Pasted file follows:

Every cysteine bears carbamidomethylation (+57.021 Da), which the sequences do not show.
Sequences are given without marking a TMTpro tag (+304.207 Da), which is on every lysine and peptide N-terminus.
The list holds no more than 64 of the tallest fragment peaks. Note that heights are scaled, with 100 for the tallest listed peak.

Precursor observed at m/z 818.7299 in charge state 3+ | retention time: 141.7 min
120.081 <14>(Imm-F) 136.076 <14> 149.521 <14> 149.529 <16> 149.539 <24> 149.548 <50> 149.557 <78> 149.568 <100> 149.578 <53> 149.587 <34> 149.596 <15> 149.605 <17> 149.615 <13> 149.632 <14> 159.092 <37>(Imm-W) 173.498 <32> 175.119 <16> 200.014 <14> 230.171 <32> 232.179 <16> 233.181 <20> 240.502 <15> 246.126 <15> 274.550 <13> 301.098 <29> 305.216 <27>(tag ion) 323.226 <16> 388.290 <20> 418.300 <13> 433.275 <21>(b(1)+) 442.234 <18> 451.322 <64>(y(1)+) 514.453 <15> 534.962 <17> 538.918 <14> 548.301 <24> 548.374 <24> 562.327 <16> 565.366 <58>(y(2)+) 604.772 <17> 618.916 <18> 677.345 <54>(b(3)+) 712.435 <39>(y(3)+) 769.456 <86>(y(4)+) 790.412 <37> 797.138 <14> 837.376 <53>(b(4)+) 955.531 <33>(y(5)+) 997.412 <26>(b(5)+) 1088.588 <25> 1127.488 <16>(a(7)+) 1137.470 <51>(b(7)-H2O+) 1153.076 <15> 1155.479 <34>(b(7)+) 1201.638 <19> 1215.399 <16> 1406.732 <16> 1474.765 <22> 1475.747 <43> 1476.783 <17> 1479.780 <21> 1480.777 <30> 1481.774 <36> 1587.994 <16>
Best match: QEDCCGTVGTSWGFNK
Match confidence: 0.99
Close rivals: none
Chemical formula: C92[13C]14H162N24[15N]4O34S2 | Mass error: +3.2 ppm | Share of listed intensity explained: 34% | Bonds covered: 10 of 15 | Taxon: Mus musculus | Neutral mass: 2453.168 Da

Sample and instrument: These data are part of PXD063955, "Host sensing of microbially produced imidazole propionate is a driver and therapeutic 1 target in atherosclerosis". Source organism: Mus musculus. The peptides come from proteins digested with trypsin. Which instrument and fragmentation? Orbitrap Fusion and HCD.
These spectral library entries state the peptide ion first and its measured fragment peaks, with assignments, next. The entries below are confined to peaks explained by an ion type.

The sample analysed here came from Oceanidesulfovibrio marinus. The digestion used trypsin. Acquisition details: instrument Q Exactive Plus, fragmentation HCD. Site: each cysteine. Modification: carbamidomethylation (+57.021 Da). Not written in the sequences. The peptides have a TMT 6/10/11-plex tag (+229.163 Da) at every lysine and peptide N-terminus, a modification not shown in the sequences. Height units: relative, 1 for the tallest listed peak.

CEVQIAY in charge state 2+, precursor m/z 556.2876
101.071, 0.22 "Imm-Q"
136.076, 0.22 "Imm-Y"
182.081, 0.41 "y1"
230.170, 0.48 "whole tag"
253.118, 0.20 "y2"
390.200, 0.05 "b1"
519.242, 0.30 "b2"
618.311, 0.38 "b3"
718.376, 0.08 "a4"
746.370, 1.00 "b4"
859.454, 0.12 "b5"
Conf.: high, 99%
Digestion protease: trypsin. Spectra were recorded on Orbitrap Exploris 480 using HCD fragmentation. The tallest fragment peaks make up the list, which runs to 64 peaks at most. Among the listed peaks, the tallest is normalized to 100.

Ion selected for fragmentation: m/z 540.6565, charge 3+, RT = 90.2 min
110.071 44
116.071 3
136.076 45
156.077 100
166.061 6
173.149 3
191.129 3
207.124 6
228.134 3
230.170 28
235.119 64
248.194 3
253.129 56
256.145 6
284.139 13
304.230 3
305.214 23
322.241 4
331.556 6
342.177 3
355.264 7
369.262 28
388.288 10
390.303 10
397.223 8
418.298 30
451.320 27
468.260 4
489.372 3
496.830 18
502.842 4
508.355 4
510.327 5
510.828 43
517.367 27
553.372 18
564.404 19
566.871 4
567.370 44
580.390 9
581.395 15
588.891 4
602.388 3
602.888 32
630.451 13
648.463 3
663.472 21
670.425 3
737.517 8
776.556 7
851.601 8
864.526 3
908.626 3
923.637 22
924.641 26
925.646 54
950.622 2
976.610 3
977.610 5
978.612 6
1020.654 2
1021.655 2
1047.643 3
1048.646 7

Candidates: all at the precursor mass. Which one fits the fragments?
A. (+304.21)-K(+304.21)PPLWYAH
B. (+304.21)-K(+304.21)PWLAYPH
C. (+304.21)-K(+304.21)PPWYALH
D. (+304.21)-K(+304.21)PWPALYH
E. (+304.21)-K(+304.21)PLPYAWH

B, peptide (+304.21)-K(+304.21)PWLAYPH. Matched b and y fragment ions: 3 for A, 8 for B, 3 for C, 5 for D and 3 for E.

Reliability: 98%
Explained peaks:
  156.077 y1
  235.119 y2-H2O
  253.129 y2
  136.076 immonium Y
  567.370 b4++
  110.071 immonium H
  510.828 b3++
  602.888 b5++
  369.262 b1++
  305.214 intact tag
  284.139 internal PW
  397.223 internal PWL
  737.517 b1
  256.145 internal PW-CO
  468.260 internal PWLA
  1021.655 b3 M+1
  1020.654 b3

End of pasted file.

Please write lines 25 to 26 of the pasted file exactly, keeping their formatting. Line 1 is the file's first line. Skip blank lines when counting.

Conf.: high, 99%
Digestion protease: trypsin. Spectra were recorded on Orbitrap Exploris 480 using HCD fragmentation. The tallest fragment peaks make up the list, which runs to 64 peaks at most. Among the listed peaks, the tallest is normalized to 100.